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I understand that in a two-tailed hypothesis test, we must multiply the p-value by two.

i.e. if z=1.95 and it's a one-tailed hypothesis test, our p-value is 0.0256. But, if it's a two-tailed hypothesis test and z=1.95, we must multiply the p-value of 0.0256 by two. Hence, the correct p-value is 0.0512 for the two-tailed hypothesis test.

I can draw it out on the standard normal curve and I understand that we must multiply the p-value by two. But, my question is why we have to multiply by two. What is the conceptual idea behind it?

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  • $\begingroup$ Because you want both sides. Think about doing a $<$ and $>$ in one. with $p$ for each $\endgroup$
    – Alec Teal
    Oct 23, 2015 at 13:28
  • $\begingroup$ Consider what the p value corresponds to: areas under a PDF. When it's 2-tailed, you are taking both the area user the curve to the right of a certain point, and the same area on the other side of the PDF. By symmetry these are the same so you just times 2, for twice the area. $\endgroup$
    – KR136
    May 22, 2016 at 17:36

2 Answers 2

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$2$ because it is two-tailed.

The test is the probability of seeing that value or something more extreme if the null hypothesis is true. $2$ is more extreme than $1.95$; $-3$ is also more extreme.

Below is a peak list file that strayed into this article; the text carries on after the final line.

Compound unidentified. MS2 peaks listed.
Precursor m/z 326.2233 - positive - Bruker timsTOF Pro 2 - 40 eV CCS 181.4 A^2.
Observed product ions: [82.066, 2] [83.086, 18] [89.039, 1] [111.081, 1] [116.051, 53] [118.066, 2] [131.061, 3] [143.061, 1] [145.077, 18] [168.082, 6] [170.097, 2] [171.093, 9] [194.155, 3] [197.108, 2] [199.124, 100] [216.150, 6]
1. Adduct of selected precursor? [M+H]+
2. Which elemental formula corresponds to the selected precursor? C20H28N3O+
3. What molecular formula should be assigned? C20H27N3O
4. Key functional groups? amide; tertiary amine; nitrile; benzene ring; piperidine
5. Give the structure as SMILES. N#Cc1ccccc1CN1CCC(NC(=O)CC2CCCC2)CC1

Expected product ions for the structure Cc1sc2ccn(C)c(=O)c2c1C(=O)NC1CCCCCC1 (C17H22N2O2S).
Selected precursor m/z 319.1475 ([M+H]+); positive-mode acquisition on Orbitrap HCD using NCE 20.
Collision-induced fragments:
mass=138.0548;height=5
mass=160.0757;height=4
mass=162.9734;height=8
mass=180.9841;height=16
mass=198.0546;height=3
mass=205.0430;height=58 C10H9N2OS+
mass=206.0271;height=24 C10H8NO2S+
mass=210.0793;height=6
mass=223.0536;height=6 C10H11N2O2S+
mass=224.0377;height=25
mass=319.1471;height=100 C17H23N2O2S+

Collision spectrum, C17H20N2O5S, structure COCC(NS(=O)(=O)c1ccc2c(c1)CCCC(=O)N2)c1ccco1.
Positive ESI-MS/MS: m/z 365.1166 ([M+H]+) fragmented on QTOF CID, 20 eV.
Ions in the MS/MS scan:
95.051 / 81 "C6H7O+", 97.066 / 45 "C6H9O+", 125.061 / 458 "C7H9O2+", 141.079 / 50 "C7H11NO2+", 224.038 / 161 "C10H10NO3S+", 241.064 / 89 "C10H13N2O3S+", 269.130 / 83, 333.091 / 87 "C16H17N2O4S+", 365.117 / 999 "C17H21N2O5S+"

So you want $\Pr(Z \ge 1.95)+\Pr(Z \le -1.95)$ which, by the symmetry of the normal distribution is equal to $2\times \Pr(Z \ge 1.95)$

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What is the conceptual idea behind it?

The idea is that the sign of the z score doesn't matter. What matters is how many sigmas away from the mean the test statistic is, not which direction away it is. Therefore, if we ask, "What is the probability of obtaining z = 1.95?" we mean, in the case of a two-tail test, "What is the probability of obtaining |z| = 1.95?" This is why we must double 0.0256, in calculating the p-value.

It can also be confusing that for a two-tail test, we must halve α, as well as multiplying by 2 in calculating the p-value. But the reasons are similar in each case. In the end, we are comparing the area α, comprising two tails of area α/2, with the area (p-value) under the curve at the tails as defined by |z|.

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